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Welcome to this week's writing lesson from

 MyEnglishTeacher.net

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Topic: Adjective Clauses

Adjective clause? Santa Claus? Arenít they the same?

Well.  Um.  No, they arenít the same.  Letís begin with Santa Claus.  Heís the chubby old man that lives at the North Pole.  Now, letís talk about adjective clauses. 

Adjective clauses are adjectives.  However, they look like sentences because they have verbs and nouns.  Take a look at the following sentences with adjectives.  

     I love my new watch.

     George gave me a leather wallet.

     Elvis Presley was a famous singer.

     She just bought a blue car.  

All of the words in red are adjectives.  They are describing the nouns (the words in blue).

Here are some more examples:  

I just bought the you recommended book.

Frank is the taught me how to cook chef.

Snowmobiles are you can ride on the snow cars.  

Notice that these adjectives have verbs (recommended, taught, and ride).  In fact, these adjectives look like small sentences!  In some languages, this grammar is correct.   In English, however, the above 3 sentences are INCORRECT!  The problem is that when the adjective has a verb (and looks like a small sentence), it canNOT be before the noun.  When the adjective has a verb (like the above examples), they are placed AFTER the noun.  In addition, these types of adjectives are called adjective clauses. 

As we said above, adjective clauses are adjectives, but they look like sentences because they have verbs and nouns. Because they look like sentences, put the adjective clause after the noun.  Like these:

I just bought the book you recommended.

Frank is the chef taught me how to cook.

Snowmobiles are cars you can ride on the snow.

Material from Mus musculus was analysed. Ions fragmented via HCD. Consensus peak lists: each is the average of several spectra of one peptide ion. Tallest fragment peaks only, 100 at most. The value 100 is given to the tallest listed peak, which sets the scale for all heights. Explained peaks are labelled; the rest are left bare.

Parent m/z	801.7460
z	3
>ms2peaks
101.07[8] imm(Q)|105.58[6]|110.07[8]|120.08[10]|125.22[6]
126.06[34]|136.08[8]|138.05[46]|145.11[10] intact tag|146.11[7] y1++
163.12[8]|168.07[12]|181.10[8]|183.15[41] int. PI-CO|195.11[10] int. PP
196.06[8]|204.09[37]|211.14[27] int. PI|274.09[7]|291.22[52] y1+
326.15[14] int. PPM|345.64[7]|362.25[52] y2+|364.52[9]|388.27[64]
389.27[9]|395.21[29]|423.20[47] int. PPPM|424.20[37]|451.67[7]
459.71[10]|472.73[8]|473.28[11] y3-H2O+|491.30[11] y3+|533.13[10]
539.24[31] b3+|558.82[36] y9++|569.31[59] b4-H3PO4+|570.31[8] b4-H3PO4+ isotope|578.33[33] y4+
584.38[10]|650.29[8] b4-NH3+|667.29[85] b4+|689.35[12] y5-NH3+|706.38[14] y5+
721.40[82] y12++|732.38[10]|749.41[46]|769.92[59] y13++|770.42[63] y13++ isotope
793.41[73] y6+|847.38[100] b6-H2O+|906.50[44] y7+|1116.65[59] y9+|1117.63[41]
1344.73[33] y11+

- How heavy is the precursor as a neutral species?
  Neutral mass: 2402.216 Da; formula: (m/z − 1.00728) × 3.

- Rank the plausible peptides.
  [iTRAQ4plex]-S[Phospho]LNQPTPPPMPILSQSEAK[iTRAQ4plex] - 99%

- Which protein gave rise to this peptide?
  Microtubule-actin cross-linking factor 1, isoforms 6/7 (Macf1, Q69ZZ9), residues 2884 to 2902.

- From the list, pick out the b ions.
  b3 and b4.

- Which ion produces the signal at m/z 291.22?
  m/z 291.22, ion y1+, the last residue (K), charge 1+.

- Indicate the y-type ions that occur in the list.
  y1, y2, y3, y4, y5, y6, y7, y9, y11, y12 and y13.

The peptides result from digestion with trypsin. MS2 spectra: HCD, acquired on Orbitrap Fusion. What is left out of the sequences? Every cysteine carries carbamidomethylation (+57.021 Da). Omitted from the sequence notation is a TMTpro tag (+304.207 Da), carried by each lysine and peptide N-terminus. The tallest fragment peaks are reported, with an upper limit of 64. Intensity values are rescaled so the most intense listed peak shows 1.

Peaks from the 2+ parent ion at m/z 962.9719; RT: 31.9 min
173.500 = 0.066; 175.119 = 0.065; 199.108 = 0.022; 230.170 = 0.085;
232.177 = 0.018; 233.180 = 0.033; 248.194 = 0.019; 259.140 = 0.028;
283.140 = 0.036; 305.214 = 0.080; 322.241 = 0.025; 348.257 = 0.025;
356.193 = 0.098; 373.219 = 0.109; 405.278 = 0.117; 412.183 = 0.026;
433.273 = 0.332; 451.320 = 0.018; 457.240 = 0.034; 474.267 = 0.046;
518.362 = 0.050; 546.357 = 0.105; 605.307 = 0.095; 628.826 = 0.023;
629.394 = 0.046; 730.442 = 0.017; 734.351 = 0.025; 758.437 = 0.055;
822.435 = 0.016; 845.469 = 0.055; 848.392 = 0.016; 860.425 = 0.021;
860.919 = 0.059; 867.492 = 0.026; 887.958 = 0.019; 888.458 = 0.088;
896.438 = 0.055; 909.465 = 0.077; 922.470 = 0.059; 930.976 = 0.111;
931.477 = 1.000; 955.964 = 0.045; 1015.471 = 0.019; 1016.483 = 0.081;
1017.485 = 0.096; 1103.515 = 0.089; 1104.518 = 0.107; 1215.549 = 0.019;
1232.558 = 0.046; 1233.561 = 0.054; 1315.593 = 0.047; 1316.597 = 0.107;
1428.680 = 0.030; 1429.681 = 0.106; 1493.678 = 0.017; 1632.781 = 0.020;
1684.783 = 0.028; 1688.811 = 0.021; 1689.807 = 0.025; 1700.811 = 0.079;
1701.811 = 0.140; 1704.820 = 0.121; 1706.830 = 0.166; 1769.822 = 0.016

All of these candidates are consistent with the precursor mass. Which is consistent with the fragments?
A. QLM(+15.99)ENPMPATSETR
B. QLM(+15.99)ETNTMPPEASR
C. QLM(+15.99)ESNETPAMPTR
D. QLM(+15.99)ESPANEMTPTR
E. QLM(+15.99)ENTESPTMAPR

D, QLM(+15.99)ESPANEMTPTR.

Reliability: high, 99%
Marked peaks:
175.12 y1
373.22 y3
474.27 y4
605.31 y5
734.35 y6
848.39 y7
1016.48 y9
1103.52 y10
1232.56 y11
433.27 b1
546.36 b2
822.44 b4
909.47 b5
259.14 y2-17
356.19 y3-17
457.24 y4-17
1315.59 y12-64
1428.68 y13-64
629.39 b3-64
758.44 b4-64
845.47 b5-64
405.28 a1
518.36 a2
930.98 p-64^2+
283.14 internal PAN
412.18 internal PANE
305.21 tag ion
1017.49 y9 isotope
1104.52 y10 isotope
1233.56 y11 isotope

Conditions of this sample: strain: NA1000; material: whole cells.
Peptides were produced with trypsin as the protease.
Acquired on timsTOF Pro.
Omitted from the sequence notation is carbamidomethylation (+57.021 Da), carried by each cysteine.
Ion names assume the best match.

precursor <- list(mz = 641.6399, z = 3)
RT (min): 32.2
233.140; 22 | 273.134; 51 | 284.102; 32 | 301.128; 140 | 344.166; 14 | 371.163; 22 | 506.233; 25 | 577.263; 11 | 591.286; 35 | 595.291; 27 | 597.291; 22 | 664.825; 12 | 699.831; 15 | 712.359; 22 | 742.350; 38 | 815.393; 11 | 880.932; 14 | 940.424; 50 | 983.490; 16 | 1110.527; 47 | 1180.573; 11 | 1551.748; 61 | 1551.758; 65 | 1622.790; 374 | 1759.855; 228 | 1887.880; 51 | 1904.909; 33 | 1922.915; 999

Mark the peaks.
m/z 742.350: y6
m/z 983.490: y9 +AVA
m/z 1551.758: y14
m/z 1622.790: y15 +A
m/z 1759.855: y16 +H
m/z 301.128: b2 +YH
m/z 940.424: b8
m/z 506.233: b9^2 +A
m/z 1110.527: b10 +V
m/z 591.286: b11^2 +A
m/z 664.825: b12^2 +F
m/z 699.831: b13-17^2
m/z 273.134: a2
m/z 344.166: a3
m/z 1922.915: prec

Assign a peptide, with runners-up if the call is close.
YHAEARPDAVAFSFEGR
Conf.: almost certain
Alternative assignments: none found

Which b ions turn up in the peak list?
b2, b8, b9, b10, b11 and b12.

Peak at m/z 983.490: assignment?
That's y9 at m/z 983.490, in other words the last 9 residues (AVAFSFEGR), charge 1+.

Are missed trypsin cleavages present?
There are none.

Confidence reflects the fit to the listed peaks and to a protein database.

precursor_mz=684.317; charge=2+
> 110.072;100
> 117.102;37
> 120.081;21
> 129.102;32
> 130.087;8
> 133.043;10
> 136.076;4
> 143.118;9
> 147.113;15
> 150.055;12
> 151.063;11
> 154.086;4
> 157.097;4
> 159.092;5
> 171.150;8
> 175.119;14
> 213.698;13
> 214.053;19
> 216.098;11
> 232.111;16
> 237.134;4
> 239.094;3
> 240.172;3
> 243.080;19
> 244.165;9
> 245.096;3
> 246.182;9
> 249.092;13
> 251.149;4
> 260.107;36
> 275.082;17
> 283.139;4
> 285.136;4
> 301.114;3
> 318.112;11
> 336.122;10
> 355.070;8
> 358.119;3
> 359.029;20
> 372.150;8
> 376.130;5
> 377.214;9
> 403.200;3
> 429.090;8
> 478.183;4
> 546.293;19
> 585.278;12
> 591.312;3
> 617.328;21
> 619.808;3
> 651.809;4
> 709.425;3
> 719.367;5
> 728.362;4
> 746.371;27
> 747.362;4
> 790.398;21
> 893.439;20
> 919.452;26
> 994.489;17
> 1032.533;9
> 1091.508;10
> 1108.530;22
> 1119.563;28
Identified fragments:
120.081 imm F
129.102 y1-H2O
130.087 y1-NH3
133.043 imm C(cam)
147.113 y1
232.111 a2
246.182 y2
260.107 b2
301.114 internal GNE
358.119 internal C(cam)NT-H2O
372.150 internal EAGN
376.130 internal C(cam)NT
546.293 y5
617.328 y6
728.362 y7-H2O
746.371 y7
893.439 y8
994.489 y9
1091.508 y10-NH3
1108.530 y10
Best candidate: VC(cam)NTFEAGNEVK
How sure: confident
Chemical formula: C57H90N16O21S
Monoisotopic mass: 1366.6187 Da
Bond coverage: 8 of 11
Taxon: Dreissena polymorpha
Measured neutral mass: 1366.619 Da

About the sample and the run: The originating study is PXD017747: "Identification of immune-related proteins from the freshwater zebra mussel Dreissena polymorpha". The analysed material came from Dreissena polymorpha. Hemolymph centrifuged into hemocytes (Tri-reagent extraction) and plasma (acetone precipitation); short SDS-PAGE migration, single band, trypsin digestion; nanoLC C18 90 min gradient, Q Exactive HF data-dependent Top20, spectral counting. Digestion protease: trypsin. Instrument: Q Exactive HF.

THERE IS STILL A PROBLEM.  When you use adjective clauses, you often need a word that connects the noun with the adjective clause.  The word acts like glue and keeps the noun and the adjective clause together.  This word is called the relative pronoun.  For our purposes, letís call it the RP (relative pronoun).

So, here are the rules:

If the NOUN is a    then the RP is
person >> who or that
thing >> which or that

Using these rules, we get:  

I just bought the book which you recommended.

-OR-

I just bought the book that you recommended.  

Frank is the chef who taught me how to cook.

-OR-

Frank is the chef that taught me how to cook.  

Snowmobiles are cars which you can ride on the snow.

-OR-

Snowmobiles are cars that you can ride on the snow.  

Who, which, and that are just three RPs.  There are more  RPs (whom, whose), but they will be discussed in a later lesson. 

Sometimes, you donít need the RP.  A good rule to remember:  If the word after the RP is a verb, you must have the RP there.  If the word after the RP is not a verb, you probably donít need it. 

Example:  

      I just bought the book that you recommended. 

The word after the RP is you.  You is not a verb.  Therefore, the following sentence is also correct.

      I just bought the book you recommended. 

When the noun is a proper name (and begins with a capital letter), do NOT use that.   

  CORRECT

Winston Churchill, who was the prime minister of England, is considered one of the greatest leaders of the 20th Century.